Switching to Sand - Tropical Fish Keeping - Aquarium fish care and resources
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post #1 of 15 Old 02-08-2013, 11:07 AM Thread Starter
Switching to Sand

Hey everyone!

I have a 10 gallon planted tank currently with a gravel substrate. I noticed this week that my cories barbels are getting damaged and am going to switch to a sand substrate. I have a few questions as to going about switching over an established tank. First, how much sand do I need for a 10 gallon tank planted with Amazon Swords? I also have Anacharis floating up top. Second, I live in an apartment and will be cleaning the sand using a 5 gallon bucket and the bath tub. Is there a general process to switching the substrate?

Thank you,
DanielaMarie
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post #2 of 15 Old 02-08-2013, 11:21 AM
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I have about 1.5 inches of sand (spread evenly it is about 1.5) in my 10g. You can slope it a bit to have it deeper in the back for the larger plants, and shallower in front. I'm not sure how much sand (in weight) this would be, I use play sand in my tanks and the 50-pound bag costs a few dollars.

I've switched 6 of my tanks over from gravel to sand, just did the 70g last week in fact. First, set up a temporary tank for the fish; this is better than tubs because you don't want to be rushed, and you may want to leave the new tank overnight. Fill the temp tank about 2/3 or so with water siphoned from the top of the existing tank, then add some dechlorinated fresh water. Move over hard objects (wood, rock, decor), and keep any that isn't used in a container of tank water. Move the fish over, then drain the existing tank and take out the gravel.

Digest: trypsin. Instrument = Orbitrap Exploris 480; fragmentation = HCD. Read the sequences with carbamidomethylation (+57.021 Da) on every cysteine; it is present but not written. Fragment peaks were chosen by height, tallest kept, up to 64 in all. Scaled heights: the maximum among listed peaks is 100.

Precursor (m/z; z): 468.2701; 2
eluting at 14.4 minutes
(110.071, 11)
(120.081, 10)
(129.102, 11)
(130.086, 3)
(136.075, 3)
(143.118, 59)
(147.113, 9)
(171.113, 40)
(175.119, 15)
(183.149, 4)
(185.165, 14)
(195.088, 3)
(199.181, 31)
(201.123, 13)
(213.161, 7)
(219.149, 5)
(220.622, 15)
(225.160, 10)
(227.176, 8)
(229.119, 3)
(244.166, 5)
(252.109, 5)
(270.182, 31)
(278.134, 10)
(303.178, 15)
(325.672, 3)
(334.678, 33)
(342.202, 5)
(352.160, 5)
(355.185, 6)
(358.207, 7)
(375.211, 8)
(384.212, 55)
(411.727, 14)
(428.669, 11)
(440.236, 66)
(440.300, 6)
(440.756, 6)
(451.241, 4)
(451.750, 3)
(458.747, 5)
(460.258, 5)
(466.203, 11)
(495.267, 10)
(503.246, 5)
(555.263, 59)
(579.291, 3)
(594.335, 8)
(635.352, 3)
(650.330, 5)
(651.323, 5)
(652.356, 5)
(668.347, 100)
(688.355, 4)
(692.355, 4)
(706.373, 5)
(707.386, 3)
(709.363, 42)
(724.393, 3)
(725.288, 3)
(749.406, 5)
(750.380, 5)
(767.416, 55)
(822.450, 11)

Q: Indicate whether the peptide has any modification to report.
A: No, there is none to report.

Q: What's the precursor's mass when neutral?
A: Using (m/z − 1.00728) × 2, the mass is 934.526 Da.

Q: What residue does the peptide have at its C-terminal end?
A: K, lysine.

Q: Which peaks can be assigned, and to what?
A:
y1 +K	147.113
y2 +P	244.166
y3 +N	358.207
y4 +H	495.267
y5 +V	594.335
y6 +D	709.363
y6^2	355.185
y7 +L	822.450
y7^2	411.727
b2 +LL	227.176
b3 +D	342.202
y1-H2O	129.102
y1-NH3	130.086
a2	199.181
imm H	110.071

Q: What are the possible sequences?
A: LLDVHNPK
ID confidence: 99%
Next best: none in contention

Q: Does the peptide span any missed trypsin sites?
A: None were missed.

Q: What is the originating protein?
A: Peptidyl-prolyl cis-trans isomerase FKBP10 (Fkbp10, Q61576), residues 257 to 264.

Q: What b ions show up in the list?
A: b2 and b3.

Wash the sand well. I find it easier with small amounts, say a cup at a time. Don't let the sand itself get down the drain. When the sand is in the tank, add most of the hard decor, it is easier to arrange this without water. Then partially fill with dechlorinated water, and plant. At this point a complete drain of the water can remove a lot of the initial cloudiness. Refill with dechlorinated water carefully so as not to disturb the sand. Get the filter, heater, lights running.

When I am ready to return the fish, I siphon some of the temp tank water into a pail, maybe half; net the fish into the pail. Top up with water from the new tank. Leave for 15-20 minutes, then net the fish over.

Byron.

Byron Hosking, BMus, MA
Vancouver, BC, Canada

The aquarist is one who must learn the ways of the biologist, the chemist, and the veterinarian. [unknown source]

Something we all need to remember: The fish you've acquired was quite happy not being owned by you, minding its own business. If you’re going to take it under your wing then you’re responsible for it. Every aspect of its life is under your control, from water quality and temperature to swimming space. [Nathan Hill in PFK]